This is what i mean about this article screwing people up in water migration.
    Reply
  • poisondeathray - Monday, September 17, 2007 - link

    Thanks for the interesting review.

    Given the increasing prevalence of quad-cores, it might be interesting to repeat the tests with an overclocked quad core configuration.

    Although the testbed was different, at least 1 other hardware site got better results with similar watercooling vs. Tuniq.
    Reply
  • gingerstewart55 - Monday, September 17, 2007 - link

    I wonder what was wrong with your setups and your pumps. Having had the Corsair Nautilus 500 unit, and the pump the Swiftech kit is based upon, something is/was seriously wrong with your setup or pumps.

    The Corsair unit's fan, at least in the one I used, drowned out the pump completely.

    The Laing pump in the Swiftech kit, the same pump in the Corsair kit by the way, is sitting in my computer and is utterly silent....completely drowned out by any of the four fans in the case....three Scythe S-Flex "E" fans, at 22 dBA on full speed, and an Antec SpotCooler on lowest speed (the Antec is the loudest fan in the case, btw.)

    I'd almost hazard a guess that both kits, after being set up, still had a bubble/pocket of air in the pump. The Laing pump can get quite noisy if no completely bled of air.

    Otherwise, there was a mechanical fault in both your kits' pumps as the Laing is almost completely silent when working as attested to by the hundreds of people using those pumps and hearing absolutely nothing from them when being used.

    Reply
  • Nickel020 - Monday, September 17, 2007 - link

    You need at mod top for the Laing pump, it's unbearable without one, but if decoupled almost unhearable with a good top. Reply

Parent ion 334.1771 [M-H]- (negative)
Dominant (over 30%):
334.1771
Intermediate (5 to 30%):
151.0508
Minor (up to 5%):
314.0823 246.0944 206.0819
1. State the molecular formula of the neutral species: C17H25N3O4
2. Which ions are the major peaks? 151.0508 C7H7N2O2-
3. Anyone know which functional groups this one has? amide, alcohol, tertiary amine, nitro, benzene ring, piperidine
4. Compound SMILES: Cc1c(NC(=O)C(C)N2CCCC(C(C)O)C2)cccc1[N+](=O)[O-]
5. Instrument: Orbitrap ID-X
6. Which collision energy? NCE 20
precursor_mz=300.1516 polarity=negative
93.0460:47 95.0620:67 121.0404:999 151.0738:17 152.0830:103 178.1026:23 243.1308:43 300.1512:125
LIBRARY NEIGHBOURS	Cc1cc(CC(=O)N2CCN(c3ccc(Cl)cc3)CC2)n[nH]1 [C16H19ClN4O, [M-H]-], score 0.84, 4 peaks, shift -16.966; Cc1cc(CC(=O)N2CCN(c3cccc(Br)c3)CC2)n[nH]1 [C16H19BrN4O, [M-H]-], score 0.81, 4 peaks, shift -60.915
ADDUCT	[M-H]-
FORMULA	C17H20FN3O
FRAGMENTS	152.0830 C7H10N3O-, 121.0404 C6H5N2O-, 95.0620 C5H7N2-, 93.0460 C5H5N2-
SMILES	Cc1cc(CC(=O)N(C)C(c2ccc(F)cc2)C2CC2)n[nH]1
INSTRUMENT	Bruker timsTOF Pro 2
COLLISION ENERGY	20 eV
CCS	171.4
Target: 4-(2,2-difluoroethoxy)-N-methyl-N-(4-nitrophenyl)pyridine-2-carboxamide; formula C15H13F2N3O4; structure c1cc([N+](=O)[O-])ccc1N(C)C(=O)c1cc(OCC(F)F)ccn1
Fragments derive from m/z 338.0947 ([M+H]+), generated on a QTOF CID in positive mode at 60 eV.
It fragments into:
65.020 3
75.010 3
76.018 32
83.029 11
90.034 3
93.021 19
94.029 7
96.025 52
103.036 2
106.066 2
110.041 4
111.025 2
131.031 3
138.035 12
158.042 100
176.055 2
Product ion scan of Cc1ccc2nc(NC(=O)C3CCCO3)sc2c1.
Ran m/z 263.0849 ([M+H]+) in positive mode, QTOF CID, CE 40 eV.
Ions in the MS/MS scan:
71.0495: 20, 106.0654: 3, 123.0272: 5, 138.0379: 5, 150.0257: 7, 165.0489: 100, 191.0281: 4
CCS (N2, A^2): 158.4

• Wesley Fink - Monday, September 17, 2007 - link

    We tested both systems as provided by Swiftech and Corsair. Both units are provided as complete kits and both manufacturers are familiar with our cooler test methods.

    Modding everything we test defeats the purpose of our comparative testing.

    We are not finished with water cooling reviews, and we will be reviewing more water cooling systems in the future.
    Reply
  • Nickel020 - Monday, September 17, 2007 - link

    That's not hwo I meant it, of course you shouldn't mod the kits for testing. I was just saying that the Laing is not a bad pump for custom setups, in fact, it's pretty much the best pump for most setups if you use a mod top, which makes a big difference. I don't think I've ever seen a pic om someone using it without a mod top, but dozens with all kinds of mod tops. Reply
  • Wesley Fink - Monday, September 17, 2007 - link

    I first thought there was a pump defect as well. So I acquired FIVE Apogee drive blocks from different sources and all measured similar dbA noise levels. There was also the 6th pump in the Corsair Nautilus 500.

    Subjectively the pumps were relatively quiet because the noise frequencies appear to fall in a freqency range that is not particularly annoying. However, our standard sound meter said measured noise was pretty high. We stated this in the review and also commented the pump noise was not annoying to our ears, but it may be to others. Measure the noise of your system and let us know what you find.
    Reply
  • psychotix11 - Monday, September 17, 2007 - link

    These two set-ups do not represent the top end of water cooling. It's long been past the point where a single 120mm rad is enough for a CPU.

    Toss these out and replace them with a custom set up with a dtek fuzion CPU block, 2x 120mm fan rad, ddc pump with petras top, and 1/2 id tubing and then see where it gets you.

    Also liquid cool the chipset and then see if stock air can keep up (after), it won't.

    You're taking two premade kits made for the user that has never water cooled before. It's simply not in the same category as the higher end custom kits.
    Reply
  • Wesley Fink - Monday, September 17, 2007 - link

    We did not state water cooling was always inferior to the top air coolers. We said, based on these test results and others we have run recently, that you would need to spend more than $300 on a water cooling system that might outperform the best air coolers.

    At more than 4 to 6 times the price of a top air cooler most readers would not conseder that good value.

    I actually agree with your comments, but please tell us the total cost of the water cooling setup you say is needed to beat the best air coolers.
    Reply
  • psychotix11 - Monday, September 17, 2007 - link